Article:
One very encouraging factor in regards to dealing with terrorism and bringing peace in Afghanistan and Pakistan is the trust and goodwill that Nawaz Sharif enjoys with the Afghan Taleban and Tahrik-i-Taleban (TTP). The TTP has on many occasions expressed positive sentiments about him and of late also responded optimistically to his repeated stance on holding talks with them. Nawaz Sharif during his last two stints as prime minister has dealt with leaders of the seven Afghan factions who fought against the soviets and the Taleban. He was instrumental in bringing the warlords twice to the negotiating table that resulted in the Peshawar and Islamabad accords which envisaged end of fighting, formation of a government through elections and the drawing up of a constitution for the country. But unfortunately those attempts failed to materialize due to the revival of old animosities and the interventions of some foreign powers. Nawaz Sharif for the third time succeeded in arranging talks between the Taleban and the Northern Alliance in Islamabad. As prime minister he accorded recognition to the Taleban government before any other country. Those were indeed spectacular achievements of Nawaz Sharif that endeared him well with the Taleban, Northern Alliance and to some extent with the Karzai government.
Although the ground realities have radically changed since the 90's and new players and factors have been added to the situation, due to re-emergence of strong alliance in the north between Gen. Dostum and Hizb-e-Wahdat, called Northern Front of Afghanistan, fissures among Taleban and Karzai seemingly losing control, yet it can be hoped that Nawaz Sharif through his experience in dealing with Afghan leaders, his vision and determination is better placed to pull off a miracle in Afghanistan. Another very encouraging reality is that China will also be watching with growing optimism and support the efforts of Nawaz Sharif in bringing peace to Afghanistan and an end to terrorism in the region. Nawaz Sharif has been a staunch advocate of improving relations with India and abandoning the security doctrine that has been built around threats from that country; very rightly so.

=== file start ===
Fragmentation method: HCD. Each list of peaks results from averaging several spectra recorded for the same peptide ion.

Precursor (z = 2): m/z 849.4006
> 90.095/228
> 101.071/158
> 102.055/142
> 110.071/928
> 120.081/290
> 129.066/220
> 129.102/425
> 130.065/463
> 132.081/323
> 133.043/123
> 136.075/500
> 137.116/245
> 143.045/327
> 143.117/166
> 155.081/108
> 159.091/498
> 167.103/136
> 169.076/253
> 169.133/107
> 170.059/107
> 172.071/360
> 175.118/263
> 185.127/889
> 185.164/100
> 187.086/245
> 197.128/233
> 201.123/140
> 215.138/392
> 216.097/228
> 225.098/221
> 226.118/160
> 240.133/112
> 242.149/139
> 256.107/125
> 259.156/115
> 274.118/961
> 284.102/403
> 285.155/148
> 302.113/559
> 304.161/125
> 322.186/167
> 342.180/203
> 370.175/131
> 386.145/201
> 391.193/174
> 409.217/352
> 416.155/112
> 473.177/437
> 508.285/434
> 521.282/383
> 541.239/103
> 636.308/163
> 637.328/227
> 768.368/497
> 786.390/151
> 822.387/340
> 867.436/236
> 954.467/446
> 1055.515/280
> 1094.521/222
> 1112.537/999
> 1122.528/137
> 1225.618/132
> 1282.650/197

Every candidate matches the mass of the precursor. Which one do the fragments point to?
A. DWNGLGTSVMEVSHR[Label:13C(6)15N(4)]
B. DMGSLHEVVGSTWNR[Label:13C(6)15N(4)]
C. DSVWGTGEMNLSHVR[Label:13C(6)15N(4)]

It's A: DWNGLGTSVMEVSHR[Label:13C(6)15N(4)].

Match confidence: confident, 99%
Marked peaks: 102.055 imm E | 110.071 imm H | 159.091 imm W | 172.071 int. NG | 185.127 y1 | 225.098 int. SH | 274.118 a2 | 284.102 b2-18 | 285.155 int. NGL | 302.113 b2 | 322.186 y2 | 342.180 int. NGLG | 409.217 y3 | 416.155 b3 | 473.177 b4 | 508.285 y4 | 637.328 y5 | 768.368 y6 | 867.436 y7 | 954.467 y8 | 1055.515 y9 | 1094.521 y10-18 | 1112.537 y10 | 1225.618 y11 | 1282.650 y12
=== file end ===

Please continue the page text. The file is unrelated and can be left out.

His efforts of warming to India during his two stints as prime minister however did not go well with the army and he eventually became a victim of these initiatives when Gen. Pervez Musharraf removed him through a coup in October 1999. Nawaz Sharif however still seems absolutely convinced that improving relations with India was utmost necessary for peace and progress in the region and has made no secrets about it. In a statement after the victory he made it clear that he would restart that effort from where he had left. Fortunately for him the developments since 1999 also strongly support his view of rapprochement with India and there is a strong and well considered view within the country that we need to revisit our security doctrine. The army leadership more or less is prepared to give a chance to the new thinking too. A hand-shake with India is also significant with regards to the developments in Afghanistan where US is contemplating a bigger role for her in the years to come. If Sharif is able to achieve what he contemplates in regards to burying the hatchet with India, it will indeed usher an era of economic prosperity and peace in the region. Iran is another stakeholder in Afghanistan.
Nawaz Sharif will also have to handle the new found bonhomie between Pakistan and Iran with all the shrewdness he can muster.
Relations with US are also of utmost importance for Pakistan. It is gratifying to note that despite his anti-US rhetoric during the election campaign he has now given positive indications about Pakistan's continued engagement with US. That is a pragmatic attitude and sign of a leader ready to recognize the ground realities. Pakistan needs US for peace in Afghanistan as much as the latter needs Pakistan. Further Pakistan would require the support of US in obtaining loans from IMF and the world bank to revive its economy, which will in fact equip Nawaz Sharif with the power and aplomb that he needs to stem the rot on the internal and external fronts.